The Pando, a trembling giant, is the oldest living organism on earth––also the largest and most dense, its name means I spread, which it does over one-hundred and six acres.
How old? I wondered. Some date this clonal colony back 80,000 years, a moment that roughly corresponds to the first known human burial. This seems significant.
There is a woman who travels the earth photographing the old trees. Time is the trunk, she says. Notice the split, she says, pointing to one of the ancients. To accommodate the storm.
She looks and looks. In each careful frame, she watches the old souls, how they shape the light. Making a record, she says. Lest people forget who they were, in the event of further collapse.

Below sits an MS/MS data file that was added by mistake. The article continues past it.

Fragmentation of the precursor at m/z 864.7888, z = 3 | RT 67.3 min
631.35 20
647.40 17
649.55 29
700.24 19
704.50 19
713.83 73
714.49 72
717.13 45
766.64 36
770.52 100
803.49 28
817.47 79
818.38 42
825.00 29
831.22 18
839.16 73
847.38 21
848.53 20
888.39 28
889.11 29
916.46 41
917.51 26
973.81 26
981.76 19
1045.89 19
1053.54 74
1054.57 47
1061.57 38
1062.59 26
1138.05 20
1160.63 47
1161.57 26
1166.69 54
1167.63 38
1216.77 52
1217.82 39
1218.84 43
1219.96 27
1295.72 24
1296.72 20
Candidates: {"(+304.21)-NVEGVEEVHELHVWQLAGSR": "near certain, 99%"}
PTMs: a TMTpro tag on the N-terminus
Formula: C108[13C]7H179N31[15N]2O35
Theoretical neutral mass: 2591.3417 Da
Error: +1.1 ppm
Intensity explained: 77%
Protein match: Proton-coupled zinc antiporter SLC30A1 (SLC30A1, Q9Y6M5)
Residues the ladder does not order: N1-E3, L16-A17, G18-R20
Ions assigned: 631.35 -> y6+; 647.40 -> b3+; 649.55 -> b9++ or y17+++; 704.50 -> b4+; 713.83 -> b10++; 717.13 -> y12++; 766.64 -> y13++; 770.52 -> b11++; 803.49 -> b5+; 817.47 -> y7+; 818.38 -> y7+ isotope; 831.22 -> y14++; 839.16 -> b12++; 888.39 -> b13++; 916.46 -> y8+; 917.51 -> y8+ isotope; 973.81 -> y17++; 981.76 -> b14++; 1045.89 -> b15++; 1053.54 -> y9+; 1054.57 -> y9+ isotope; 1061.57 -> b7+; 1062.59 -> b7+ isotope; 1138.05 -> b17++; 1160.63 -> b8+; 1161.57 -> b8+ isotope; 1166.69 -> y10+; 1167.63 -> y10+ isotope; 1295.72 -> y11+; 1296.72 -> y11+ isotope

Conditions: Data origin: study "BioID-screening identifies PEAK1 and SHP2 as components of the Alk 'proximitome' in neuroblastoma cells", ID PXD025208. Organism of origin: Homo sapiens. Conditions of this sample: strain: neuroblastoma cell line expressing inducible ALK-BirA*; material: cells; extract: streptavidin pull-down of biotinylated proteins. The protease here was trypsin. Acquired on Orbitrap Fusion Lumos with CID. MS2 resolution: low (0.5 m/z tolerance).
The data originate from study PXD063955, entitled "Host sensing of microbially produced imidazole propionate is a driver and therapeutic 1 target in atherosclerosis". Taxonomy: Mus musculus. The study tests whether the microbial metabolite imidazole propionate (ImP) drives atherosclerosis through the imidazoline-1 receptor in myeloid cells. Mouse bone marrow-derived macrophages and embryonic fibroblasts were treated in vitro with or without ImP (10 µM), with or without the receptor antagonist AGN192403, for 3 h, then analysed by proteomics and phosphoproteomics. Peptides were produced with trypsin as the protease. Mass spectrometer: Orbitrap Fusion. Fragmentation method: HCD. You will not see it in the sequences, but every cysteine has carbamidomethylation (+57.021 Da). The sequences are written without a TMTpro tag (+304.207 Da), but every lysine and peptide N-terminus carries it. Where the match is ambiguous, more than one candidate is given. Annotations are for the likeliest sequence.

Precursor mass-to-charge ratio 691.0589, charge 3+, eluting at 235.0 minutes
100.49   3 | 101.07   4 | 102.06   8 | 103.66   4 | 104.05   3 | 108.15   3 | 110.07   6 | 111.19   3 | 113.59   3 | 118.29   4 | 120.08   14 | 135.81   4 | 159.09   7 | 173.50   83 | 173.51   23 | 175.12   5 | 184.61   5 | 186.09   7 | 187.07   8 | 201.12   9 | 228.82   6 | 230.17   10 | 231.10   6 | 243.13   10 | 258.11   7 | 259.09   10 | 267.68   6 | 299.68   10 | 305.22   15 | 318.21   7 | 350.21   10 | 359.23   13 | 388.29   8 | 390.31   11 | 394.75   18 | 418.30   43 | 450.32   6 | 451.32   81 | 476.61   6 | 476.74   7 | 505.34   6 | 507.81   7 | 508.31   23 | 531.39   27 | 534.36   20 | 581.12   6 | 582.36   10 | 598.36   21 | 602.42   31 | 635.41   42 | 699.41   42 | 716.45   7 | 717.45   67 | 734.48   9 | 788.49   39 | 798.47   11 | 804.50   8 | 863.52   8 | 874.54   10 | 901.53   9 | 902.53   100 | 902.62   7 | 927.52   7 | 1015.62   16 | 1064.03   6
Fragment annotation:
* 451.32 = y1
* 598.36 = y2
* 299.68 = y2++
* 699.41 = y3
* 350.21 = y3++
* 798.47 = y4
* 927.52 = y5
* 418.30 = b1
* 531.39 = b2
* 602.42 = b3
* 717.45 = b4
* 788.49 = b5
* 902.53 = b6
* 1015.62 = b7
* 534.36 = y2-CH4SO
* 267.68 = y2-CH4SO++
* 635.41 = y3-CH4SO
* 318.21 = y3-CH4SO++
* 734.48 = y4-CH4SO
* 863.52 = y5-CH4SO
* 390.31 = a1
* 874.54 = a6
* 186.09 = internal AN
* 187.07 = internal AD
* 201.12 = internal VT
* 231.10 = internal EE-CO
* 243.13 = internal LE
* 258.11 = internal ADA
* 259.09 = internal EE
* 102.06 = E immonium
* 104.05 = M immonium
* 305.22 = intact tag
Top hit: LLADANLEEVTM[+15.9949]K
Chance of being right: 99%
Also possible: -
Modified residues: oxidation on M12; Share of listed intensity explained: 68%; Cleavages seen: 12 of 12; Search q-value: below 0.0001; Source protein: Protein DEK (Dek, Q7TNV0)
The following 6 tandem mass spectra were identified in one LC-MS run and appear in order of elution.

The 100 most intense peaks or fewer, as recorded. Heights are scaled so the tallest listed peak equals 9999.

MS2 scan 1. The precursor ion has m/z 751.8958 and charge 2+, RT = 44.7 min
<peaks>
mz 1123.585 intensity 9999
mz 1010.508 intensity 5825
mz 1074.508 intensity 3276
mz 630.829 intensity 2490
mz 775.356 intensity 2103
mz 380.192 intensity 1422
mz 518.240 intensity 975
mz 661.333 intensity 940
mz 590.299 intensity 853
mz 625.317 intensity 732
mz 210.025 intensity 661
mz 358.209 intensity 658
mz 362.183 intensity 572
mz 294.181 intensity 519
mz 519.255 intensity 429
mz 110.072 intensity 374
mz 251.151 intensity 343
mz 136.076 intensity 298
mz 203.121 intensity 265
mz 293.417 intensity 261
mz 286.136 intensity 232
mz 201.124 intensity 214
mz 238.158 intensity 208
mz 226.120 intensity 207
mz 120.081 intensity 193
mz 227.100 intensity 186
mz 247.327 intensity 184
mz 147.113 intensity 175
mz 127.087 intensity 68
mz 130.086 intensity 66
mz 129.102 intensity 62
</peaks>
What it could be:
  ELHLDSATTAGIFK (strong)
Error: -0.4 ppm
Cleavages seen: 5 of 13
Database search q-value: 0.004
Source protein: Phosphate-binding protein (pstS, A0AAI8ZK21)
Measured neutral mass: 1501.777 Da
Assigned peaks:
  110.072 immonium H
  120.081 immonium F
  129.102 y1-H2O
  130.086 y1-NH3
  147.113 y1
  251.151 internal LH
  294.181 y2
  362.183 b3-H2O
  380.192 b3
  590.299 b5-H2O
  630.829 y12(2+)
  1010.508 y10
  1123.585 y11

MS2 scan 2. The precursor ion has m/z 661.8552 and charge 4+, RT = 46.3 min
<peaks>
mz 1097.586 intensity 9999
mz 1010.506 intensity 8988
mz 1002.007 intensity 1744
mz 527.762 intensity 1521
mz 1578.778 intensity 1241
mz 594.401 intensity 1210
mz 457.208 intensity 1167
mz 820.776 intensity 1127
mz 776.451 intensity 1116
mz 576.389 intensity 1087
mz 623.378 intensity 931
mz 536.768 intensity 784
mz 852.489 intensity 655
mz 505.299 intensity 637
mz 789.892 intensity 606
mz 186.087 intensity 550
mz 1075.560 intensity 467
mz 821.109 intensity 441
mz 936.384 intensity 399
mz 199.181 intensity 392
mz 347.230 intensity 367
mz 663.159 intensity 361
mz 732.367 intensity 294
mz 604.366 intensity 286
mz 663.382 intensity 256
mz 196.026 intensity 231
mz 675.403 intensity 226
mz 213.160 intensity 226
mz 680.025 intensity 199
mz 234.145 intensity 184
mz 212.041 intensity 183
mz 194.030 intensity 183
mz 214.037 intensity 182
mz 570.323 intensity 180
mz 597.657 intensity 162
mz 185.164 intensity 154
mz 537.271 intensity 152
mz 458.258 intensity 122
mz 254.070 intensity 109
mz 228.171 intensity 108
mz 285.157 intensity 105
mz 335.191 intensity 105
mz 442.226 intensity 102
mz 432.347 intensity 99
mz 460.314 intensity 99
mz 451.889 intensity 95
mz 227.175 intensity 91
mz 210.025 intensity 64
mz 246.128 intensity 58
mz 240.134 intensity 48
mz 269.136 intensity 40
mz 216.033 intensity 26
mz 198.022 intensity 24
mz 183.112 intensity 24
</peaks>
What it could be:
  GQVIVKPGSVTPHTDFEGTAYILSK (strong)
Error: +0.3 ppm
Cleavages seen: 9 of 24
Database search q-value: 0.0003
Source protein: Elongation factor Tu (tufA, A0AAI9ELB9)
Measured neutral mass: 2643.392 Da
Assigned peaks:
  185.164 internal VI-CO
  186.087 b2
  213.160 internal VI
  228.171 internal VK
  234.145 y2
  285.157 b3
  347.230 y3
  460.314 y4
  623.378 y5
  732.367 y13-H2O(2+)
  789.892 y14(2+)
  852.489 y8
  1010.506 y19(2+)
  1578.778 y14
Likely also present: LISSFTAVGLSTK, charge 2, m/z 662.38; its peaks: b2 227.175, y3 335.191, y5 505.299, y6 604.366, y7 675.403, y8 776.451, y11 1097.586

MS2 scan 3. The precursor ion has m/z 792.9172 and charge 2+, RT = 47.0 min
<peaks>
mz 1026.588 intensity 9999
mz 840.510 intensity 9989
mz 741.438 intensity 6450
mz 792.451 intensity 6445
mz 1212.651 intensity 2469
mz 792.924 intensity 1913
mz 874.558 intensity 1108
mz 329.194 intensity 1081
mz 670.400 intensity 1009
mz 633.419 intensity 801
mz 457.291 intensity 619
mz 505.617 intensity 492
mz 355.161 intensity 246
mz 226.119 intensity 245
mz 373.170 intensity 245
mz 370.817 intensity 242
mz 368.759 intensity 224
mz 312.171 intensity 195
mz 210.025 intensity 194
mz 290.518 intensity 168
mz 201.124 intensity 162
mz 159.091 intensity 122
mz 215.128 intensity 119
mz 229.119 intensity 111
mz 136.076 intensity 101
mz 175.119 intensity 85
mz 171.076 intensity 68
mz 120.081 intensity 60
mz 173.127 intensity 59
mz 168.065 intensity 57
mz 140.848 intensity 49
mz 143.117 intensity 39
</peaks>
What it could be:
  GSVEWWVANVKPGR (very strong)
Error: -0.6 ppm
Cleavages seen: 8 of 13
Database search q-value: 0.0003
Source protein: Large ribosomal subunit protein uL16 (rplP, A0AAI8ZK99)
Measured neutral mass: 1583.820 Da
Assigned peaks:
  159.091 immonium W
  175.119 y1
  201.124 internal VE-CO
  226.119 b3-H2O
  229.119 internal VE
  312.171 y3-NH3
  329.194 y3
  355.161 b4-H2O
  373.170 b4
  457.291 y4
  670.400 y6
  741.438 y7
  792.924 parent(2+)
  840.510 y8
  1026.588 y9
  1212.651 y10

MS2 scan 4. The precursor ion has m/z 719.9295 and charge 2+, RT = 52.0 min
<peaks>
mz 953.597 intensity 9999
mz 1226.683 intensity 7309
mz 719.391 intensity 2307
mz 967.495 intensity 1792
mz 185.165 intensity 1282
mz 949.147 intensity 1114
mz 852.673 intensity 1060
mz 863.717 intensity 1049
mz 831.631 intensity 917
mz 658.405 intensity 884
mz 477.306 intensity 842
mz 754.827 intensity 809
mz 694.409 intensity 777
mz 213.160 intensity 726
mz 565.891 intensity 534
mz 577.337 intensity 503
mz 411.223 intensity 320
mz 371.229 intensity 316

In their presence, she finds a reminder. There is still grace. There is still beauty. There is something and it’s made of grief but also beyond it, and it is still here.
Inspired by this article on photographer Beth Moon’s quest to photograph ancient trees, and also by this articleabout the world’s oldest clonal colony of aspen. I learned about the earliest known human burial here.